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BOLTING - EXAMPLE 1 A section of a tension-loaded connection employing a confined gasket is shown by Figure 14-32.a of Norton.

This connection has been designed to carry a load which varies between 0 and 12,000 pounds-per-bolt. Determine the factor-of-safety of the connection which has been preloaded to 10,000 pounds. The bolt is a 5/8"-11UNC-Grade 4 bolt, 2.25-inches long with rolled threads. In working this problem, we will assume the thread has a machine finish and will use a stress concentration factor of 3.0 for rolled threads. k surface S ult Se 0.73 k size ksi .k S . k . ult size e 2 S e = 1.034 10 4 ksi 0.85 ke 1 3

100000 k surface

The endurance limit has now been determined using techniques from the chapter on fatigue and data given in the problem statement. The next step is determine the proof strength of the bolt, the preload, bolt load, and clamped member loads. Following that, the loads will be checked against the criteria for tensile (positive) total bolt load and compressive (negative) clamped member loads. Finally, the fatigue life will be checked using the factor of safety equation given in your notes. From the Table 14-6 (page 914 of Norton) we can find the properties for a class 4 bolt: 65ksi = proof strength 100 ksi = yield strength 115 ksi = ultimate strength 0.2260 in2 = stress area

As a first check, verify the preload stress load is less than the proof stress. At Fi i 0.2260 10000 Fi At square pounds 4 i = 4.425 10 psi inches

This stress is less that the proof stress (65-ksi). We can, therefore, continue with our calculations. The next step is to evaluate the stiffness of the components, the clamped members and the bolt. For these calculations, note the material of the clamped members is #25 cast iron. We will need to find the stiffness (Young's Modulus) for that material. The clamped length of the joint is 1.5 inches, and the bolt diameter 5/8-inch. Because the modulus of elasticity for steel is different than that for cast iron, we can not make the assumption the member stiffness is eight times that of the bolt. #25 CI Steel Length Diameter 30 . 10 0.625 E . d2 . b 4 .l E . .d2 . m 2 l

E = 12,000,000 psi, member E = 30,000,000 psi, bolt l = 1.5 inches d = 0.625 inch 12 . 10

Eb d kb km

psi inch

Em l

psi inch 6 lb in lb in


k b = 6.136 10

7 k m = 1.963 10

Next, the minimum (preload), mean, maximum, and alternating stresses are calculated. This is done to check the factor of safety in fatigue as well as compare the maximum stress to the proof stress and ultimate stress of the bolt. As mentioned in class, for now we do not determine and check the clamped member stresses. We need to know more about surface fatigue and compressive stresses in fatigue to do this, which is beyond the scope of our current course. P min P mean min mean max 0 pounds P min 2 kb kb kb kb kb kb kb kb km P . min 2 .A t P max P max P alt Fi At Fi At Fi At 12000 P max 2 4 min = 4.425 10 mean = 5.057 10 max = 5.689 10 4 psi P min pounds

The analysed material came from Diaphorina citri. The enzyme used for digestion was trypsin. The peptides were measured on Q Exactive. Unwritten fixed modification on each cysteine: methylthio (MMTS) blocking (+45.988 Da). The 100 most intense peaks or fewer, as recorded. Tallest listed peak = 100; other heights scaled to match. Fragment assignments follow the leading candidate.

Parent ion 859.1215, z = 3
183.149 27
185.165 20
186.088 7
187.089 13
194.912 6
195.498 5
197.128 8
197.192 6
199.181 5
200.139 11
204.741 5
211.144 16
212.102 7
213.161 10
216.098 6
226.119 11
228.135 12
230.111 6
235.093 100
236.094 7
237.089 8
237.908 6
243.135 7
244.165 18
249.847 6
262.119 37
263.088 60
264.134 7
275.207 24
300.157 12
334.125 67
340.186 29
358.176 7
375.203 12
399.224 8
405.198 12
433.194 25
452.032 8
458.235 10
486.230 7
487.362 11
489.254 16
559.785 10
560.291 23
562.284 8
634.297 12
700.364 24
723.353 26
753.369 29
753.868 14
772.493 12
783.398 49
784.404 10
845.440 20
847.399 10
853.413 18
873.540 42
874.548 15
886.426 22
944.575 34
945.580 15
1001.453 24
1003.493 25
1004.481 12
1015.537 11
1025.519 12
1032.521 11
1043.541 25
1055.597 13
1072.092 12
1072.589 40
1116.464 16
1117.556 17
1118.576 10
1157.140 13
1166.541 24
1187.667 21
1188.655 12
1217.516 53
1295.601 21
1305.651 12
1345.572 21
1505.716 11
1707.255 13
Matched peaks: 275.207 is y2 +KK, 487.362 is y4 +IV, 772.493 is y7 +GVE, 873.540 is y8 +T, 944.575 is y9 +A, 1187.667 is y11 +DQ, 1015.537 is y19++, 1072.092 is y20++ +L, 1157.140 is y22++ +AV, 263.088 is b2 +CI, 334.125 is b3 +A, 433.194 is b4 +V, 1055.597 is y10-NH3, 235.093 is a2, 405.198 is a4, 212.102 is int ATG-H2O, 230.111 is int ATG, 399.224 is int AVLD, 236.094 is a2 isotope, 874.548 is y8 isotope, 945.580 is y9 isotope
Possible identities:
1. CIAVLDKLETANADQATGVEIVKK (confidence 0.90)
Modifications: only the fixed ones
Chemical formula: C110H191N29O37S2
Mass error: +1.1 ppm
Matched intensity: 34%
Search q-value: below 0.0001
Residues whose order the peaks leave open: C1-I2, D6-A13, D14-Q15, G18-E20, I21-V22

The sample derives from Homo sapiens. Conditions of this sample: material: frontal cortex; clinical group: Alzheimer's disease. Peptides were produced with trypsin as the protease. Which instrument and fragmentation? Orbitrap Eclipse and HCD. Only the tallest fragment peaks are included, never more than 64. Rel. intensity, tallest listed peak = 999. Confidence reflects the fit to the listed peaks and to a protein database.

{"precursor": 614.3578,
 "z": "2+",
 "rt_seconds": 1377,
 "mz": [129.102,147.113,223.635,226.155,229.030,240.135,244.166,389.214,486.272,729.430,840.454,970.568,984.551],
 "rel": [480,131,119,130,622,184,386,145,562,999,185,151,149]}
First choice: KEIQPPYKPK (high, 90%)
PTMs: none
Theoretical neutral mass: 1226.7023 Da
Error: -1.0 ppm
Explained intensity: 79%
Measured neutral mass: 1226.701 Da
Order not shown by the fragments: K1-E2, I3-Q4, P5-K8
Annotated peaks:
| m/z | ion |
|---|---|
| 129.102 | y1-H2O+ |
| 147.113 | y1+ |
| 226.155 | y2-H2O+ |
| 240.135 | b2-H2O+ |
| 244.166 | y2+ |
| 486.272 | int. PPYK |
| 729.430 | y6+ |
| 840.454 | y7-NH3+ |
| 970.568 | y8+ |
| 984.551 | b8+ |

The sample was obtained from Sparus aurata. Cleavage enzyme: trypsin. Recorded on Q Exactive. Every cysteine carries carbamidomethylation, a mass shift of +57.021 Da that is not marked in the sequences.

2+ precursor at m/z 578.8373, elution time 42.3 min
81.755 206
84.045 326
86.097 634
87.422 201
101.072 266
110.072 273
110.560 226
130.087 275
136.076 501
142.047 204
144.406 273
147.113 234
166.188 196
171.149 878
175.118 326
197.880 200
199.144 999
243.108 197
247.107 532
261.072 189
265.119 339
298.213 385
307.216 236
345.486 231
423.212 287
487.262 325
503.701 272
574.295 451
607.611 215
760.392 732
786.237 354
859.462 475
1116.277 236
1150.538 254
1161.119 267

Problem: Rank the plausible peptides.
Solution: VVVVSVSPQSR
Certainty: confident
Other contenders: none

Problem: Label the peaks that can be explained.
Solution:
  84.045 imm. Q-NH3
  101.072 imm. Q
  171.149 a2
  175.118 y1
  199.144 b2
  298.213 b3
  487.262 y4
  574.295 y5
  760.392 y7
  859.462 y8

P . mean k m At


P . max k m At



P . alt km At P max . kb kb km

3 alt = 6.321 10


F bmax bmax


F bmax = 1.286 10


F bmax At

4 bmax = 5.689 10


At this point, we see the maximum bolt stress is less than the allowable proof stress; and, we can continue on with our calculations. For this case we need to check the minimum external load against the criteria for flange separation. The maximum bolt load is use for strength calculations. Fb,min > 0 Fm,max < 0

kb kb km Fi C) Fi

C = 0.238 4 F bmin = 1 10 F mmax = 857.143

F bmin F mmax

P min .C P max . ( 1



From these calculations, the criteria has been satisfied. There is a positive load in the bolt and a negative (compressive) load in the clamped members. The next step is to evaluate the factor of safety in fatigue using equation number 14.16 on page 924 of Norton. S e. S ult S e . mean min S ult . alt



N f = 0.827

This factor of safety, which indicates negative margin of safety in fatigue, is unsatisfactory. We have several options to improve the design so we have a positive margin of safety. Among these are: (1) Use a stronger bolt. (2) Use a larger bolt. (3) Use more bolts to decrease the external load/bolt. (4) Change the clamped member material to a stronger material such as steel.

For this example, we will select option (4), use steel members with a modulus of 30E+06 modulus. This will affect the portion of the external load carried by the members and bolt. We need modify only the equations involving the member stiffness determination; all others will remain the same. Eb Em d km kb P min P mean min 30 . 10
6 6

psi psi inch l 1.50 lb in lb in pounds P min 2 psi inch

30 . 10 0.625

E . .d2 . m 2 l E . d2 . b 4 .l 0 pounds P min 2 kb kb km P max

7 k m = 4.909 10 k b = 6.136 10 P max 6

12000 P max

P alt Fi At

P . min 2 .A t

4 min = 4.425 10


kb kb kb kb kb kb Fi

P . mean k m At

Fi At Fi At

mean = 4.72 10



P . max k m At

max = 5.015 10



P . alt km At P max . kb kb km

3 alt = 2.95 10


F bmax bmax

F bmax = 1.133 10 4 bmax = 5.015 10 C = 0.111 F mmax = 666.667 4 F bmin = 1 10


F bmax At kb



km P max . ( 1 P min .C C) Fi Fi

F mmax F bmin

pounds pounds

This calculation indicates we have a positive load for the clamping force, meaning the joint separates. The factor of safety will also be checked, just to determine the effect of the material change. S ult min . Nf Se N f = 1.771 S e . mean min S ult . alt

This value is acceptable. The design, is, however, unacceptable because the joint separates. Further further calculations, such as increasing the size of the bolts, or increasing the number of bolts are required. The only remaining step is to run a hand calculation to verify the computer results. Remember, in computer-aide-analysis, we need to verify our program to avoid "GIGO". Which can be a very embarrassing event to incur, especially during a design review.